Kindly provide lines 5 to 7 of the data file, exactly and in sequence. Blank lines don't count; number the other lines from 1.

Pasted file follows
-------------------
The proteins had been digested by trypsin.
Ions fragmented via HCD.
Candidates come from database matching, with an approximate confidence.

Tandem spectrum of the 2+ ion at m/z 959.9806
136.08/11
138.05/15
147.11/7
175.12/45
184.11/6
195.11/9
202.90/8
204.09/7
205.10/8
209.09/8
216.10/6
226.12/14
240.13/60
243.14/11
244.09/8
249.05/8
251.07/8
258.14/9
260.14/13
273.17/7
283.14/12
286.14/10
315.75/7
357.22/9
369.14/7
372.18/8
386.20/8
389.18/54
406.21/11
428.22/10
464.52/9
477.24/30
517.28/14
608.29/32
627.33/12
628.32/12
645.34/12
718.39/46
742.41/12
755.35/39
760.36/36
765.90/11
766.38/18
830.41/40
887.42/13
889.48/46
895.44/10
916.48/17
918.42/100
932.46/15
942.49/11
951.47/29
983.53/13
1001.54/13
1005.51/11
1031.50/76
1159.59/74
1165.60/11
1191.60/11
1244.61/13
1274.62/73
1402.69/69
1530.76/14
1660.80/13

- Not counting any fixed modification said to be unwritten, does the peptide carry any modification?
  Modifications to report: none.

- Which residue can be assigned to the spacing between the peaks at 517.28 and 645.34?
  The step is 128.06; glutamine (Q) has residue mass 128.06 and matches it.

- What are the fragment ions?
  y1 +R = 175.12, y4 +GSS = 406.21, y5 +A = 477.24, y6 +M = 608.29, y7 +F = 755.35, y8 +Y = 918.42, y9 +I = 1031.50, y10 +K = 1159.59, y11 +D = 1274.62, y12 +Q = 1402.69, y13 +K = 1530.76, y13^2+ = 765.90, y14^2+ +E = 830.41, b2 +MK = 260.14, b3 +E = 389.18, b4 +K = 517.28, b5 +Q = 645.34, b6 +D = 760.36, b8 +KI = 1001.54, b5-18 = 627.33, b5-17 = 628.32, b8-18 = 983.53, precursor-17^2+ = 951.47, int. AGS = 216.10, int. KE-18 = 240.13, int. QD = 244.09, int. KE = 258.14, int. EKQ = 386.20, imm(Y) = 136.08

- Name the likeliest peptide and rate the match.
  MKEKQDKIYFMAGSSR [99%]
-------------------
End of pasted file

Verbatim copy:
136.08/11
138.05/15
147.11/7